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Tim Allen

Member Since 04 Dec 2014
Offline Last Active Today, 04:40 AM

#124959 Old Kiln - Unknown Max Temp

Posted by Tim Allen on 06 April 2017 - 06:36 PM

OK, here's a quick calculation.... heat is lost from the kiln essentially as a function of the surface area of the chamber, at a rate that is determined by the insulation (e.g. thickness of the brick as well as what kind of brick).  Your kiln (assuming a rectangular volume 17.5"wide  x 17.5" deep x 13.5" high) has a surface area of 1557.5 square inches.  At 4800 watts heating power (20 amps at 240 volts), that works out to just over 3.08 watts per square inch. (if your kiln is round, 17.5 diameter by 13.5 high, then your surface area is 1222.6 square inches, which means you've got 3.93 watts of heating power per square inch).


Our Gare 2318 (round kiln 23" in diameter, 18 inches deep) has a surface area of 2130.5 square inches. It is rated at 7200 watts heating power (30 amps at 240 volts), so that works out to 3.38 watts per square inch. Our kiln is made of standard 2.5 inch brick. We understand ours is supposed to be able to achieve cone 6, but we only use it for bisque so don't know how high it can actually go (we got it 2nd or 3rd hand).


So if your brick is similar (2.5 inches), I would guess that the "should be capable of cone 6" advice is probably close....

#71840 Two Questions About Manganese Dioxide Use

Posted by Tim Allen on 14 December 2014 - 07:44 AM

Babs,  Yes, Manganese Dioxide is MnO2  but Casey was writing MgO2 which is non-sensical because Mg is the chemical symbol for the element Magnesium -- not Manganese -- and Magnesium (Mg) will only ever have a valence of +2 so it's oxide will always be simply MgO, Magnesium Oxide, no "di-" prefix needed.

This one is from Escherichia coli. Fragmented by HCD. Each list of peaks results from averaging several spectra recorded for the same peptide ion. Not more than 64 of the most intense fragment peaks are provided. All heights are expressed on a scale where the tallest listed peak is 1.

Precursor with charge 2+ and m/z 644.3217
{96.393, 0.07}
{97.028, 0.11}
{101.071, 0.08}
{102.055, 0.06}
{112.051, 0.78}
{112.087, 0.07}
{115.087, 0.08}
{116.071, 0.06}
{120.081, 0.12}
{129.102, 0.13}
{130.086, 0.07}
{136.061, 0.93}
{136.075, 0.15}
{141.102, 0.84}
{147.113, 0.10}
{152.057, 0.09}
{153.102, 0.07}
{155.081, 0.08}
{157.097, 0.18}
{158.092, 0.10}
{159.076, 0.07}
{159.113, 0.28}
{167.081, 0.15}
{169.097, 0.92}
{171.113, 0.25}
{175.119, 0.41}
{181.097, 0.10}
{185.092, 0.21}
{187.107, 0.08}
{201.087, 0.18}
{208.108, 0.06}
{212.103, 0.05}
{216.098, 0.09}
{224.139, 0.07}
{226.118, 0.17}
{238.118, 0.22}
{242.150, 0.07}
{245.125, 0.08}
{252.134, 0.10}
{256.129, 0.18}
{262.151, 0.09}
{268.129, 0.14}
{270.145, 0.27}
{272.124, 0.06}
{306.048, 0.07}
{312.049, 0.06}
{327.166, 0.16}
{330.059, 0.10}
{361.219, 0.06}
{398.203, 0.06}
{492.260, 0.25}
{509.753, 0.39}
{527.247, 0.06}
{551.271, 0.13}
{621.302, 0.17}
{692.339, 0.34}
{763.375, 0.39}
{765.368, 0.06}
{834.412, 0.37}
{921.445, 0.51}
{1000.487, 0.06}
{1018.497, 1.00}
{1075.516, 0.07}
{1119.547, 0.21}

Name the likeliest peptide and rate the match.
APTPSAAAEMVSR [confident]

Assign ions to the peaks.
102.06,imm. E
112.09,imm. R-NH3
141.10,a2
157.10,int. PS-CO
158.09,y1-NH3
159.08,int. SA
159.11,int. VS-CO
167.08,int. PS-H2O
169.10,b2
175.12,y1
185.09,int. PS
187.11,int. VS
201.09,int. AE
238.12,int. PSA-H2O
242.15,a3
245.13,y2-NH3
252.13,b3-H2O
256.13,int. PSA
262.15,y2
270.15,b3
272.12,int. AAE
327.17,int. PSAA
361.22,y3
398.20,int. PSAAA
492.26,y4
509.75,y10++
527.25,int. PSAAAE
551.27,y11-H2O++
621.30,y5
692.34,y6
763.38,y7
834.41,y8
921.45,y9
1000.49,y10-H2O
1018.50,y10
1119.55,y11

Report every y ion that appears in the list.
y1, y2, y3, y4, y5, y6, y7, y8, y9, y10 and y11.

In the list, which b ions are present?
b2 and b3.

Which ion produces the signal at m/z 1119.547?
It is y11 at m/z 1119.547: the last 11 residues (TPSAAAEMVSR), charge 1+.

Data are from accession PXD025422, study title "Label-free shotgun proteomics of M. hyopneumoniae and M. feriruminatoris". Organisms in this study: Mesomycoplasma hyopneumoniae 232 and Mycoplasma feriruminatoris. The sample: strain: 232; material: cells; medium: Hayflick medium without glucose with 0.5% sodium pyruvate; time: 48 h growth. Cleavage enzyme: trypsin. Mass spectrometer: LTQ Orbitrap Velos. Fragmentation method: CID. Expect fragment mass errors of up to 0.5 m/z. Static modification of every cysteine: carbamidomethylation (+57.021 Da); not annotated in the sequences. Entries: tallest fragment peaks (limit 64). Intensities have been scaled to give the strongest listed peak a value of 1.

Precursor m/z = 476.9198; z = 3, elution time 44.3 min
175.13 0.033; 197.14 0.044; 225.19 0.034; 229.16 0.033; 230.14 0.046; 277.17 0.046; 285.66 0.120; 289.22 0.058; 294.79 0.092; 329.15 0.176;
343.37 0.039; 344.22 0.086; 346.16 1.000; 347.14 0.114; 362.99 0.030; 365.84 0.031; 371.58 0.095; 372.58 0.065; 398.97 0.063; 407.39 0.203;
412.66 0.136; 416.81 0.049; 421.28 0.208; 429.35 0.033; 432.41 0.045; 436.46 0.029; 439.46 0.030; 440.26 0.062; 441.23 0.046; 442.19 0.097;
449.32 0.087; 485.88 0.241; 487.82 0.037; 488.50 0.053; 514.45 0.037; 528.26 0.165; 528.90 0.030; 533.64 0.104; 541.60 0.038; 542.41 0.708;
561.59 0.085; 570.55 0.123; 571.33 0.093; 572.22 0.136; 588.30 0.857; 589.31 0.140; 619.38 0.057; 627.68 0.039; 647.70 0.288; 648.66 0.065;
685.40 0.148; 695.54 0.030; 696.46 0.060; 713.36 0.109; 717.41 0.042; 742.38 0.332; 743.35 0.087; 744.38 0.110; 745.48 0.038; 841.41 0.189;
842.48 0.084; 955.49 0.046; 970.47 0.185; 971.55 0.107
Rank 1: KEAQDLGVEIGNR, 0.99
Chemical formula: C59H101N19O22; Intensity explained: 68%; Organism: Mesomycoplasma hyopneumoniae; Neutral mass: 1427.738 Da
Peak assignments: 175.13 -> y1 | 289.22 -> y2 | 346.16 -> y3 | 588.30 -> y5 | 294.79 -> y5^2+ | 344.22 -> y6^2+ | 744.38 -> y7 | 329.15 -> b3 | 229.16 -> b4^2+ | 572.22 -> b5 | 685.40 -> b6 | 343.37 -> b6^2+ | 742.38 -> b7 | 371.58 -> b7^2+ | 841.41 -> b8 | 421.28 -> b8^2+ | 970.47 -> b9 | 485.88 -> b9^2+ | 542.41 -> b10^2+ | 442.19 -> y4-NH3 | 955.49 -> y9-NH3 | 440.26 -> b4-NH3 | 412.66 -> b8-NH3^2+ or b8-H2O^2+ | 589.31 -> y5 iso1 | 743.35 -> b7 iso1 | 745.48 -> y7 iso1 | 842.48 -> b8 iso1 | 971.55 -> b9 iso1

ETA: this thread is, of course, about Manganese Dioxide (MnO2), not Magnesium Oxide (MgO), which is exactly what I was trying to clarify. For those who don't work with the Periodic Table and the Chemical Symbols for the elements on a regular basis, it can be easy to get confused, especially with elements that have similar-sounding or similarly-spelled names (like Manganese and Magnesium) and thus similar Chemical Symbols, as well as with elements whose Chemical Symbol has no relationship with the element's common name in English (like lead, gold, silver, antimony, tin, etc...).


Potters are called potters because they make pots, obviously. Anyone know why plumbers are called plumbers? <_<

#71730 Two Questions About Manganese Dioxide Use

Posted by Tim Allen on 12 December 2014 - 08:02 AM

A month-old thread, but just to note that the chemical symbol for Manganese is "Mn" not "Mg" -- "Mg" is Magnesium, and it's oxide would be MgO not MgO2


A crude test of the ventilation system could be accomplished with a smoke-producing smoldering splint of wood -- where does the smoke get drawn to? 


I would want to be sure of the balance between the room exhaust fan and the kiln vent fan; where is the make-up air coming from? in the extreme case, a very powerful room fan could be drawing air in through the kiln vent despite the best efforts of the kiln vent's blower...

#71401 To Sell Or Not To Sell? That Is The Question

Posted by Tim Allen on 07 December 2014 - 06:27 PM



To follow up on John's advice, you don't even need to register a DBA with the state of NH if you are operating your business under your own name.


INAL, but not sure why you would want to form a LLC -- unless you are carrying a whole lot of debt to support your pottery, there really isn't a lot of liability exposure just making and selling pots on a small scale (assuming you are not using toxic glazes, etc..). We did ask our lawyer about it when we were meeting with him on another issue, and he agreed -- just stick to a sole proprietorship for starters.